Thursday, March 23, 2017

More on U2's Q & A

Larry's first experience with the Foxtrot, how Adam once 'smelt Betty Dalton's perfume in a corridor' and financial advice for Edge from a country music legend: 'There's no money in rock...'

After the FaceBook Live Q&A earlier this month, the cameras kept rolling while the band took a few more questions, these ones just for subscribers.

Will The Daltons make their own 30th anniversary appearance? The song from another album that would fit on The Joshua Tree? Why the 1987 tour opened with a cover version - and what it was.

It's going to be some tour this summer. As Bono says, 'I've never sung The Joshua Tree before in sequence… it's quite a ride.'

Wednesday, March 22, 2017

U2 and the question which won’t go away

An interview with their ex-manager Paul McGuinness is a reminder of new realities in the ticket selling business

I’d kind of forgotten about the fact that U2 were blanking me until I came across a transcript of a recent interview with Paul McGuinness. The band’s ex-manager spoke at length to former Dire Straits manager Ed Bicknell about the ins and outs of the music business at the International Live Music Conference (ILMC) in London the other week.

One of the many issues covered in what sounds like an entertaining session at the annual get-together for agents and promoters was ticket selling and touting. It was the mention of allocations for fan clubs which reminded me that I’m still waiting for the band to answer a simple question about the number of tickets sold in the fanclub presale process for their upcoming Croke Park show.

I’ve now asked U2′s Irish spokesperson for this information three times and I’ve even tweeted the band (#journorequest) and am still none the wiser as to the answer or, indeed, why the band are not answering the question. I was kind of hoping that one of those fanboy hacks that the band only talk to these days might do a solid for me, but they’re far too worried about access to dare ask a tough question.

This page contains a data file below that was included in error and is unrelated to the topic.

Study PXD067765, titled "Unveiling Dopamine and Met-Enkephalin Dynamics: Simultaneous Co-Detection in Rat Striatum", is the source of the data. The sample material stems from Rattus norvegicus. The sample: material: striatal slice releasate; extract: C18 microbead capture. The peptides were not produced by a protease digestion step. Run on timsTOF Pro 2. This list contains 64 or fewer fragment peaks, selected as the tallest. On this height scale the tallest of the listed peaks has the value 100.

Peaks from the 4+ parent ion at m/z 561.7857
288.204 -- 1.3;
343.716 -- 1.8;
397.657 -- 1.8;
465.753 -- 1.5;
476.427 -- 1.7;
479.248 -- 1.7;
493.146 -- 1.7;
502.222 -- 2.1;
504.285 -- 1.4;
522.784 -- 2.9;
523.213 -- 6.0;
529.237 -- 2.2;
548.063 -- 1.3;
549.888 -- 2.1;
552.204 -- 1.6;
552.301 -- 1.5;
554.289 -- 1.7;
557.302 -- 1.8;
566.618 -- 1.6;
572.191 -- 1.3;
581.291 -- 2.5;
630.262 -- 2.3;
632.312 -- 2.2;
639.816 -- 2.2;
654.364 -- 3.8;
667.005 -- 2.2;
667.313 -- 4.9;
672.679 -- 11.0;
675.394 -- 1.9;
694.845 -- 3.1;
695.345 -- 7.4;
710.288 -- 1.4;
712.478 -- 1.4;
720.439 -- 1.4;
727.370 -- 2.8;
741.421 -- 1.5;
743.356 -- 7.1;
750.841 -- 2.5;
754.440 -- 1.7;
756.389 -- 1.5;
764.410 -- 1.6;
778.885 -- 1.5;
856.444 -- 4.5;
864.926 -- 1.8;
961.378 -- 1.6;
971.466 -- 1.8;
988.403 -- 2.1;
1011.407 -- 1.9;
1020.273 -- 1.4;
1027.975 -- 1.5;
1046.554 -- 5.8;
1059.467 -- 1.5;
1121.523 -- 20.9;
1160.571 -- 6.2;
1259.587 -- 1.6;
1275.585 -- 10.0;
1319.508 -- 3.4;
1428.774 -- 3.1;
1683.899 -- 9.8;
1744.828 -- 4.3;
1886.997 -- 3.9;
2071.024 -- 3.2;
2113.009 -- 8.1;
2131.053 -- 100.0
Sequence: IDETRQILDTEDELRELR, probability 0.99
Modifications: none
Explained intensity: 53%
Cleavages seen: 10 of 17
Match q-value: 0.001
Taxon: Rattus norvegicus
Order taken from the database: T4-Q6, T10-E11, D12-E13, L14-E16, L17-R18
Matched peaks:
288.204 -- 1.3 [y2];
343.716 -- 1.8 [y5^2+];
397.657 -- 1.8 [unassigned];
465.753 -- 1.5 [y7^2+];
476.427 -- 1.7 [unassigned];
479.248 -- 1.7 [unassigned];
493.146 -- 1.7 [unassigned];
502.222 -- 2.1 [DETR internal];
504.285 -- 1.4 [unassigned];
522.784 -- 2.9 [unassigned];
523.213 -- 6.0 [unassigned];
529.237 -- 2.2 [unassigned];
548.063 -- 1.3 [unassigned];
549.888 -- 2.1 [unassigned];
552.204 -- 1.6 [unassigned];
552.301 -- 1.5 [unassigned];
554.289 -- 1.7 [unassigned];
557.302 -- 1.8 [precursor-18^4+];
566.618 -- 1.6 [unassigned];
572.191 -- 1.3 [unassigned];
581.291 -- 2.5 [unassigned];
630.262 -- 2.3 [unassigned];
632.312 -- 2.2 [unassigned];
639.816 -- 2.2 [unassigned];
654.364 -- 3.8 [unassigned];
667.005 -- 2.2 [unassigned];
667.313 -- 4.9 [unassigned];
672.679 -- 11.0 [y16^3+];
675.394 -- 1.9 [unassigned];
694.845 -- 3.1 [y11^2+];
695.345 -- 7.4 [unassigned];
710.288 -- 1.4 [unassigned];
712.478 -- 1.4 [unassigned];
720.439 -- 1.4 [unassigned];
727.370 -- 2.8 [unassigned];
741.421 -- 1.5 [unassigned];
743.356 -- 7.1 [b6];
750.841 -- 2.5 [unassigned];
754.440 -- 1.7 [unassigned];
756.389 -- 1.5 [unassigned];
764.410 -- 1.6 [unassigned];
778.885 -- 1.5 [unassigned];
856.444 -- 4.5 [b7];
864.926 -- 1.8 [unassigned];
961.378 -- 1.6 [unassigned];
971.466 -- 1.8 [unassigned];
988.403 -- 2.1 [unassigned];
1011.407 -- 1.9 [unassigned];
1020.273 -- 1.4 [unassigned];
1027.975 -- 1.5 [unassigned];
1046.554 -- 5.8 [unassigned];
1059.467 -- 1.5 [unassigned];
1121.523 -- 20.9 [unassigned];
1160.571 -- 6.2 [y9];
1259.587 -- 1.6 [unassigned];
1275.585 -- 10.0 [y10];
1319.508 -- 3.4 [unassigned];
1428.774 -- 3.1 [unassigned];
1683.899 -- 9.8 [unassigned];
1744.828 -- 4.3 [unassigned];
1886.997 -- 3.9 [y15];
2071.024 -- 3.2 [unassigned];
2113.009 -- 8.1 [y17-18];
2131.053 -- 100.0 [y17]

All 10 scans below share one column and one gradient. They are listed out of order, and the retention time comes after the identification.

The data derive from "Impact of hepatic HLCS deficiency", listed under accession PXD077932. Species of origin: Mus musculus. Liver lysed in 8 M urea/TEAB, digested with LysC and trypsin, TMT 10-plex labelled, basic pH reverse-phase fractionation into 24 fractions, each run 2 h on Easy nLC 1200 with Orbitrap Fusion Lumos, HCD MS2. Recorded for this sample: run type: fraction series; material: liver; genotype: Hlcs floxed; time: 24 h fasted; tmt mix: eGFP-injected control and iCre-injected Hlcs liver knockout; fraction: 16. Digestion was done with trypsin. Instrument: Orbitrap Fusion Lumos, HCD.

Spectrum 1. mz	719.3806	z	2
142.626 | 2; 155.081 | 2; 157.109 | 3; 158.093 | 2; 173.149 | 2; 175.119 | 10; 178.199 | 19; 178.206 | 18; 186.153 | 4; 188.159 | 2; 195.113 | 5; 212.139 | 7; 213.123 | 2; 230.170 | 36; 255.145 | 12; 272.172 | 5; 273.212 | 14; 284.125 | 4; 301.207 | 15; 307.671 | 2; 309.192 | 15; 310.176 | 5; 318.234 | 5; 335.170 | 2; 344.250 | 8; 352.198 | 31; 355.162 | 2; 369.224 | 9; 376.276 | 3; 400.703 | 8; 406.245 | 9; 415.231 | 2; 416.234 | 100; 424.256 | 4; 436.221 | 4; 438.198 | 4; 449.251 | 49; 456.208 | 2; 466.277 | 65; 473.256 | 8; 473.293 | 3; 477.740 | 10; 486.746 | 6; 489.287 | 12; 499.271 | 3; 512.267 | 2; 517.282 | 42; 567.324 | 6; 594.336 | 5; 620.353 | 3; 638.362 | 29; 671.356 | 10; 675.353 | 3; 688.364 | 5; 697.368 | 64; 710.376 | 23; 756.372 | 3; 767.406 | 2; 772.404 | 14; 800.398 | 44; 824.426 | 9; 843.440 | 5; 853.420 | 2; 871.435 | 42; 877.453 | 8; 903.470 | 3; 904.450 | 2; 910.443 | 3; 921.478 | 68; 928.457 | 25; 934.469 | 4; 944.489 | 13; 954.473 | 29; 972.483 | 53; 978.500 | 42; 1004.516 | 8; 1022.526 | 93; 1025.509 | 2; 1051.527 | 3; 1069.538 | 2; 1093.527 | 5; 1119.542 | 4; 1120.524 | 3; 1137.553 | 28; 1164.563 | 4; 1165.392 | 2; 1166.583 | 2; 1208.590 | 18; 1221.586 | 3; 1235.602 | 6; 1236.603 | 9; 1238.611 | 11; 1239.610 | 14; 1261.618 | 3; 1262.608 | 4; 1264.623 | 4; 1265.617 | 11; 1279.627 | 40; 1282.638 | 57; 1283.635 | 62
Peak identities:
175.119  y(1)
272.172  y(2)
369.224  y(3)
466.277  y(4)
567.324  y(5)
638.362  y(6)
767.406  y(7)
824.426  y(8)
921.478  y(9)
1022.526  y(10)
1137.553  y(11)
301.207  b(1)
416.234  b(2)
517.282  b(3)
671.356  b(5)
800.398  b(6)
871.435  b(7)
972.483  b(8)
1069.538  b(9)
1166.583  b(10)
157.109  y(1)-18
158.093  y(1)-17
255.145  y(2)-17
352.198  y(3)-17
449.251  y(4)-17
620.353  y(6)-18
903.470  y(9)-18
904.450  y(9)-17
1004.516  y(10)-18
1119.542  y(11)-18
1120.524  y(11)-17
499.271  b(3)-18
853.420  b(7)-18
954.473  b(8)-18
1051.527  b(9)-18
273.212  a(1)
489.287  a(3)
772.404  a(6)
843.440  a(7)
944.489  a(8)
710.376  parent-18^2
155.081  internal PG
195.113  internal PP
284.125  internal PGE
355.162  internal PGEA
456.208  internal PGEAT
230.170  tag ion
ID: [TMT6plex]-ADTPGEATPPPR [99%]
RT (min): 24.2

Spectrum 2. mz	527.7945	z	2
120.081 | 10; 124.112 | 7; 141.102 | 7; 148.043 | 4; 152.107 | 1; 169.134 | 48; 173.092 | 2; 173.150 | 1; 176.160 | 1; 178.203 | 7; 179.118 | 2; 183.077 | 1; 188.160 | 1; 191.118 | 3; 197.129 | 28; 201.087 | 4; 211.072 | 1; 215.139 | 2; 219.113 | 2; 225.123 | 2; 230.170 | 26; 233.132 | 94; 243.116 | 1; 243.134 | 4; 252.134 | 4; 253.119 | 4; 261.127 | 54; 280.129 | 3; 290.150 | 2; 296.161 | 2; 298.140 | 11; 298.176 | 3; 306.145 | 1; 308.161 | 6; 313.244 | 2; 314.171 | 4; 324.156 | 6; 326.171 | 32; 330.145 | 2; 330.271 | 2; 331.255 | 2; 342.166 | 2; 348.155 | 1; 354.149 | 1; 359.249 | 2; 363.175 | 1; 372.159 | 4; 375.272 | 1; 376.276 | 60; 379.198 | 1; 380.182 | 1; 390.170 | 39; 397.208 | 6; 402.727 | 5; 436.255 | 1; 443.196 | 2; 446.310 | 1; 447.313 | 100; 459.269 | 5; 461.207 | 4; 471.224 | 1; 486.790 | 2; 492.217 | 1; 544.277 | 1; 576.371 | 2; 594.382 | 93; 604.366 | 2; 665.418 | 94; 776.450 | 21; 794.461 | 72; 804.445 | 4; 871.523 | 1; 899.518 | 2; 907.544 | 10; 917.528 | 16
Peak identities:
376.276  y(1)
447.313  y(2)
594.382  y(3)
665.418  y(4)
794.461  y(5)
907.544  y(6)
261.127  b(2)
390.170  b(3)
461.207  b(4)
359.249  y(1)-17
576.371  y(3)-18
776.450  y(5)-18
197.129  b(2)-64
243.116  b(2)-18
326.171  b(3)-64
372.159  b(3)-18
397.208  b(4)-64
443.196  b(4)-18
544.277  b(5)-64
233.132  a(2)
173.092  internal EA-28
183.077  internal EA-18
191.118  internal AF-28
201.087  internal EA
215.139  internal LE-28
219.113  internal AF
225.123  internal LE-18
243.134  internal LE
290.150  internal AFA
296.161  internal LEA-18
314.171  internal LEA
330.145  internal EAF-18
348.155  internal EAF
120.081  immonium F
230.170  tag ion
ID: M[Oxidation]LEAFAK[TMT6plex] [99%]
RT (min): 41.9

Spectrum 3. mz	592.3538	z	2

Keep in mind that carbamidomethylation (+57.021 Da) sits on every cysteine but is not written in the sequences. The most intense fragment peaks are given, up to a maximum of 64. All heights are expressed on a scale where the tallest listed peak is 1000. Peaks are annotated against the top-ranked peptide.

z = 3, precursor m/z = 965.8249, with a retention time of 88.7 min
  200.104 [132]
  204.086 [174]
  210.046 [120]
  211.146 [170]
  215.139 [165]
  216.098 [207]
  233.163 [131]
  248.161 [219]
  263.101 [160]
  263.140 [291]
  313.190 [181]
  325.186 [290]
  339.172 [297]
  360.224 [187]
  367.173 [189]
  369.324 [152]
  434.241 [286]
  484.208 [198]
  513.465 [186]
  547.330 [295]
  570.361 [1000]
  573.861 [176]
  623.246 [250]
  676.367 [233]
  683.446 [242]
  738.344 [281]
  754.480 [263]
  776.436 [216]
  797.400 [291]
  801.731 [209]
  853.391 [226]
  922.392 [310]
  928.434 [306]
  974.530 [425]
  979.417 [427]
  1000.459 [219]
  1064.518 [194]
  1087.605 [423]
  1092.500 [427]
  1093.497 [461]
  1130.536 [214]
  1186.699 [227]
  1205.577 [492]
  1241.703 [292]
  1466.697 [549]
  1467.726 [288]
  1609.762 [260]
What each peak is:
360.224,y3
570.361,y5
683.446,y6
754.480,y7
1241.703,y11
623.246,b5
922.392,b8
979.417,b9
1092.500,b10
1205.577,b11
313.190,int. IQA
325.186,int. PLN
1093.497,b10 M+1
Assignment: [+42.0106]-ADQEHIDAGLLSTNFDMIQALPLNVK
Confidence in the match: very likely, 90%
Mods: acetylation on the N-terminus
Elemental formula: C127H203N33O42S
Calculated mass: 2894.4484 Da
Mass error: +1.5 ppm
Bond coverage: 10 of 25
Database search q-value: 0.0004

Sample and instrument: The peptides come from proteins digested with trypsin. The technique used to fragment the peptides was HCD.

But McGuinness was certainly happy to comment about fan club allocations and he uses the word “unfairness” to describe the situation around such allocations. “I know there’s a sense of unfairness in the air, he told Bicknell. “People go online to buy a ticket and think they have an equal chance of getting that ticket. If two minutes later they see the same tickets being scalped, it’s a miserable feeling. It has to be acknowledged that certain promoters, certain managers and certain acts connive at this. You could say it’s unfair that members of the U2 fan club get a two day jump on the rest of the public — knowing as they do that many members of are bot operators.

The fact that McGuinness acknowledges that many members of are touting their tickets is, as far as I can work out, one of the first times anyone on that side of the house has acknowledged this dirty little secret. It stands to reason that touts are making merry with fan club memberships. They can make back the cost of the sign-up fee many times over by upselling the tickets on sites like Seatwave and Get Me In. If a tout gets fan club memberships for a bunch of people, he or she suddenly has easy access to possibly hundreds of tickets for a sellout show. Profits ahoy.

The question now is just how many tickets go on sale to the public in these situations. Take U2′s Croke Park show, for example, which sold out in about six minutes when tickets went on general sale. You’ve got the fanclub allocation – while I’ve yet to hear from the band’s rep about this despite several requests as outlined above, I’ve heard figures from inside sources indicating “tens of thousands” – and you’ve got the allocation for sponsors, venue holds and the like. Add those figures up, take the total away from the venue capacity (78,000 per the band’s rep) and what are you left with? 20,000? 30,000? 14,500? All that fuss and buzz and hype and anticipation for a sale of a quarter or less of the stadium? No wonder people were fuming that they couldn’t get their hands on tickets.

All of this part of a much bigger issue, which McGuiness also acknowledged. “I don’t really know what to do about it. There’s good scalping and bad scalping. If you sell four tickets at face value to a college student at $100 each and when the gig takes place six months later the market value for that ticket is $300. Who is going to say to that college student, “You’re not entitled to sell that ticket and make a profit?” It’s very hard to address fairly. It’s a market that defies regulation. I have never seen a comprehensive proposal to deal with this fairly and where do you stop? Will it then extend to Wimbledon and football matches? Are you going to clean up the whole of the ticket economy?”

Regular readers will know that ticket touting is something covered at length on OTR – you’ll also find a great selection of recent pieces put together here by Matty Karas at MusicREDEF – and it is a complex area, especially now that various government agencies and bodies (and attention-seeking TDs) have got involved.